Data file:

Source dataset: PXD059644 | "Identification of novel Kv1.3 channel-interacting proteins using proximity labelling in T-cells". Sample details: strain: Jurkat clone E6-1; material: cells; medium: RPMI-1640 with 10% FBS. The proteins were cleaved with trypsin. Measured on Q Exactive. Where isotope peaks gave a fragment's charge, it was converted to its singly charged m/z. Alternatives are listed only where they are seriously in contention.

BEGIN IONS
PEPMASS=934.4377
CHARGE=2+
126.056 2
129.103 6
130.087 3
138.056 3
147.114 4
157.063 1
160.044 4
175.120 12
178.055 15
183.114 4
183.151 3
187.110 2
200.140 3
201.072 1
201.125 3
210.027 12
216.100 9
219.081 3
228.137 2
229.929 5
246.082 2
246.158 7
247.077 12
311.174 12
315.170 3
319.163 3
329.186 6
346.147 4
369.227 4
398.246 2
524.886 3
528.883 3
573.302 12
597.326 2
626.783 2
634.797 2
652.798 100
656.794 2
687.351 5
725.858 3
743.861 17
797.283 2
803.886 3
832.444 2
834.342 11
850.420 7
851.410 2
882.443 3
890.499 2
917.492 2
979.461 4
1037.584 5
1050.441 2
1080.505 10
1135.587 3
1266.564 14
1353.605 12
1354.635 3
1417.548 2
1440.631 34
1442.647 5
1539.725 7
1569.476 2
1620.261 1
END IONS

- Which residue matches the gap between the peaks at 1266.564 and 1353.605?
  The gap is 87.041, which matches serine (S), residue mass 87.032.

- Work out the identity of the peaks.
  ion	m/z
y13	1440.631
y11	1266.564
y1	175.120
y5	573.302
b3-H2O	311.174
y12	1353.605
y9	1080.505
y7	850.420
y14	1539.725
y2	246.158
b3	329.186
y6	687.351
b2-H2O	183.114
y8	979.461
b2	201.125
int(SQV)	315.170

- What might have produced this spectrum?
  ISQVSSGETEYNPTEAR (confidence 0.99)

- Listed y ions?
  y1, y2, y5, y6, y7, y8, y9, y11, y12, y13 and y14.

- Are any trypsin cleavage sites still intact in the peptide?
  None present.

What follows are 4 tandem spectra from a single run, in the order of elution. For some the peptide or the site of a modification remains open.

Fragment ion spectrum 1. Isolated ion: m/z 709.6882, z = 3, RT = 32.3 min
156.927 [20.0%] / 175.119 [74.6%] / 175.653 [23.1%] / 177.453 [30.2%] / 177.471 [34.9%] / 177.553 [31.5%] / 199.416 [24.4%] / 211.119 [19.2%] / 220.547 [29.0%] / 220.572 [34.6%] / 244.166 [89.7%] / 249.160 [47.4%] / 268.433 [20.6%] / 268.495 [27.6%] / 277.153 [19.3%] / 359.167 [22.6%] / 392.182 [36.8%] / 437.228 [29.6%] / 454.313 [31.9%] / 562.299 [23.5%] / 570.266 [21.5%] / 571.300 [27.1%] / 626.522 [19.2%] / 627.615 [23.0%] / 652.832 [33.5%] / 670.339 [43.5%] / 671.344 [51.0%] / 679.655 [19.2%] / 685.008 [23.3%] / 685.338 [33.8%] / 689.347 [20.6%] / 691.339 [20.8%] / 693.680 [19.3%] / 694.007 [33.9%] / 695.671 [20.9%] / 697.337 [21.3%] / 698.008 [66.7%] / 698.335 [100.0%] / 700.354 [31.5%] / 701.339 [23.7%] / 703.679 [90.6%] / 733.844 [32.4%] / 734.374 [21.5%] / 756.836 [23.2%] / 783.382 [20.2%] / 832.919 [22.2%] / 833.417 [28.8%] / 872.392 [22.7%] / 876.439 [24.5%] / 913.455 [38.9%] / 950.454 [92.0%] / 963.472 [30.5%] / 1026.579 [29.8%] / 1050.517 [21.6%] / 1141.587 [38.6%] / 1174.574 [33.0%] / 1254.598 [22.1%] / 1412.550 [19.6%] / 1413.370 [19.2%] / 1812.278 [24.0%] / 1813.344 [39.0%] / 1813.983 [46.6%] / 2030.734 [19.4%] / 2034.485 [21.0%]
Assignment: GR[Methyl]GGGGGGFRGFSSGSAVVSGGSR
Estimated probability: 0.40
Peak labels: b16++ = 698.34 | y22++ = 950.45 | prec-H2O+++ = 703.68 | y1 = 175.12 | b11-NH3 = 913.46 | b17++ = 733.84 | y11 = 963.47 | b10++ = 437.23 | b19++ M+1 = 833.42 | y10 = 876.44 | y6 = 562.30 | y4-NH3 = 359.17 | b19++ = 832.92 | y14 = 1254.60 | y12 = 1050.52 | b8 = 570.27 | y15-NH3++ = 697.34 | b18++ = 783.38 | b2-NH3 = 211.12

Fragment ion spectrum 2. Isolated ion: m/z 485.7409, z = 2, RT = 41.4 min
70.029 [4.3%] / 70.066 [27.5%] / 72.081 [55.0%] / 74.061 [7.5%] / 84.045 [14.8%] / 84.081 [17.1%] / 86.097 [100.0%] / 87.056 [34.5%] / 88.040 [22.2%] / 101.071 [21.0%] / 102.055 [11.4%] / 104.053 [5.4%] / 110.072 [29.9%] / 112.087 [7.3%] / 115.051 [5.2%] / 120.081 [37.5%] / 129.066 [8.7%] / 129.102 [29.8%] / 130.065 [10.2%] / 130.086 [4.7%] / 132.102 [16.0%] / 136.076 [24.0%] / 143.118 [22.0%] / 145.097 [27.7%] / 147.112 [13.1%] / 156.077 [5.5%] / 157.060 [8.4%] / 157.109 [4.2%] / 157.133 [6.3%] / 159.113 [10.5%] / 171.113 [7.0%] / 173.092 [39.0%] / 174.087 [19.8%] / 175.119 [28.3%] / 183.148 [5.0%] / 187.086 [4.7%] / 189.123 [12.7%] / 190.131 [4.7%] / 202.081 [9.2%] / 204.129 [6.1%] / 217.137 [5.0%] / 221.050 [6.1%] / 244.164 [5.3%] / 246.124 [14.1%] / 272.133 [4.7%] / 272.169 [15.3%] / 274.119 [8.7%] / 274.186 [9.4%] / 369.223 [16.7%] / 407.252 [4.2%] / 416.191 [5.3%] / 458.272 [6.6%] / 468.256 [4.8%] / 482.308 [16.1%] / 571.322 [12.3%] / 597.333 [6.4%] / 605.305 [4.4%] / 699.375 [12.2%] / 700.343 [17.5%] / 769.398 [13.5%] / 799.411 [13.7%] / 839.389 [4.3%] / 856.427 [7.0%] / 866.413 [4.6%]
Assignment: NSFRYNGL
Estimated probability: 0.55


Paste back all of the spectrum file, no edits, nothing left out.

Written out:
Source dataset: PXD059644 | "Identification of novel Kv1.3 channel-interacting proteins using proximity labelling in T-cells". Sample details: strain: Jurkat clone E6-1; material: cells; medium: RPMI-1640 with 10% FBS. The proteins were cleaved with trypsin. Measured on Q Exactive. Where isotope peaks gave a fragment's charge, it was converted to its singly charged m/z. Alternatives are listed only where they are seriously in contention.

BEGIN IONS
PEPMASS=934.4377
CHARGE=2+
126.056 2
129.103 6
130.087 3
138.056 3
147.114 4
157.063 1
160.044 4
175.120 12
178.055 15
183.114 4
183.151 3
187.110 2
200.140 3
201.072 1
201.125 3
210.027 12
216.100 9
219.081 3
228.137 2
229.929 5
246.082 2
246.158 7
247.077 12
311.174 12
315.170 3
319.163 3
329.186 6
346.147 4
369.227 4
398.246 2
524.886 3
528.883 3
573.302 12
597.326 2
626.783 2
634.797 2
652.798 100
656.794 2
687.351 5
725.858 3
743.861 17
797.283 2
803.886 3
832.444 2
834.342 11
850.420 7
851.410 2
882.443 3
890.499 2
917.492 2
979.461 4
1037.584 5
1050.441 2
1080.505 10
1135.587 3
1266.564 14
1353.605 12
1354.635 3
1417.548 2
1440.631 34
1442.647 5
1539.725 7
1569.476 2
1620.261 1
END IONS

- Which residue matches the gap between the peaks at 1266.564 and 1353.605?
  The gap is 87.041, which matches serine (S), residue mass 87.032.

- Work out the identity of the peaks.
  ion	m/z
y13	1440.631
y11	1266.564
y1	175.120
y5	573.302
b3-H2O	311.174
y12	1353.605
y9	1080.505
y7	850.420
y14	1539.725
y2	246.158
b3	329.186
y6	687.351
b2-H2O	183.114
y8	979.461
b2	201.125
int(SQV)	315.170

- What might have produced this spectrum?
  ISQVSSGETEYNPTEAR (confidence 0.99)

- Listed y ions?
  y1, y2, y5, y6, y7, y8, y9, y11, y12, y13 and y14.

- Are any trypsin cleavage sites still intact in the peptide?
  None present.

What follows are 4 tandem spectra from a single run, in the order of elution. For some the peptide or the site of a modification remains open.

Fragment ion spectrum 1. Isolated ion: m/z 709.6882, z = 3, RT = 32.3 min
156.927 [20.0%] / 175.119 [74.6%] / 175.653 [23.1%] / 177.453 [30.2%] / 177.471 [34.9%] / 177.553 [31.5%] / 199.416 [24.4%] / 211.119 [19.2%] / 220.547 [29.0%] / 220.572 [34.6%] / 244.166 [89.7%] / 249.160 [47.4%] / 268.433 [20.6%] / 268.495 [27.6%] / 277.153 [19.3%] / 359.167 [22.6%] / 392.182 [36.8%] / 437.228 [29.6%] / 454.313 [31.9%] / 562.299 [23.5%] / 570.266 [21.5%] / 571.300 [27.1%] / 626.522 [19.2%] / 627.615 [23.0%] / 652.832 [33.5%] / 670.339 [43.5%] / 671.344 [51.0%] / 679.655 [19.2%] / 685.008 [23.3%] / 685.338 [33.8%] / 689.347 [20.6%] / 691.339 [20.8%] / 693.680 [19.3%] / 694.007 [33.9%] / 695.671 [20.9%] / 697.337 [21.3%] / 698.008 [66.7%] / 698.335 [100.0%] / 700.354 [31.5%] / 701.339 [23.7%] / 703.679 [90.6%] / 733.844 [32.4%] / 734.374 [21.5%] / 756.836 [23.2%] / 783.382 [20.2%] / 832.919 [22.2%] / 833.417 [28.8%] / 872.392 [22.7%] / 876.439 [24.5%] / 913.455 [38.9%] / 950.454 [92.0%] / 963.472 [30.5%] / 1026.579 [29.8%] / 1050.517 [21.6%] / 1141.587 [38.6%] / 1174.574 [33.0%] / 1254.598 [22.1%] / 1412.550 [19.6%] / 1413.370 [19.2%] / 1812.278 [24.0%] / 1813.344 [39.0%] / 1813.983 [46.6%] / 2030.734 [19.4%] / 2034.485 [21.0%]
Assignment: GR[Methyl]GGGGGGFRGFSSGSAVVSGGSR
Estimated probability: 0.40
Peak labels: b16++ = 698.34 | y22++ = 950.45 | prec-H2O+++ = 703.68 | y1 = 175.12 | b11-NH3 = 913.46 | b17++ = 733.84 | y11 = 963.47 | b10++ = 437.23 | b19++ M+1 = 833.42 | y10 = 876.44 | y6 = 562.30 | y4-NH3 = 359.17 | b19++ = 832.92 | y14 = 1254.60 | y12 = 1050.52 | b8 = 570.27 | y15-NH3++ = 697.34 | b18++ = 783.38 | b2-NH3 = 211.12

Fragment ion spectrum 2. Isolated ion: m/z 485.7409, z = 2, RT = 41.4 min
70.029 [4.3%] / 70.066 [27.5%] / 72.081 [55.0%] / 74.061 [7.5%] / 84.045 [14.8%] / 84.081 [17.1%] / 86.097 [100.0%] / 87.056 [34.5%] / 88.040 [22.2%] / 101.071 [21.0%] / 102.055 [11.4%] / 104.053 [5.4%] / 110.072 [29.9%] / 112.087 [7.3%] / 115.051 [5.2%] / 120.081 [37.5%] / 129.066 [8.7%] / 129.102 [29.8%] / 130.065 [10.2%] / 130.086 [4.7%] / 132.102 [16.0%] / 136.076 [24.0%] / 143.118 [22.0%] / 145.097 [27.7%] / 147.112 [13.1%] / 156.077 [5.5%] / 157.060 [8.4%] / 157.109 [4.2%] / 157.133 [6.3%] / 159.113 [10.5%] / 171.113 [7.0%] / 173.092 [39.0%] / 174.087 [19.8%] / 175.119 [28.3%] / 183.148 [5.0%] / 187.086 [4.7%] / 189.123 [12.7%] / 190.131 [4.7%] / 202.081 [9.2%] / 204.129 [6.1%] / 217.137 [5.0%] / 221.050 [6.1%] / 244.164 [5.3%] / 246.124 [14.1%] / 272.133 [4.7%] / 272.169 [15.3%] / 274.119 [8.7%] / 274.186 [9.4%] / 369.223 [16.7%] / 407.252 [4.2%] / 416.191 [5.3%] / 458.272 [6.6%] / 468.256 [4.8%] / 482.308 [16.1%] / 571.322 [12.3%] / 597.333 [6.4%] / 605.305 [4.4%] / 699.375 [12.2%] / 700.343 [17.5%] / 769.398 [13.5%] / 799.411 [13.7%] / 839.389 [4.3%] / 856.427 [7.0%] / 866.413 [4.6%]
Assignment: NSFRYNGL
Estimated probability: 0.55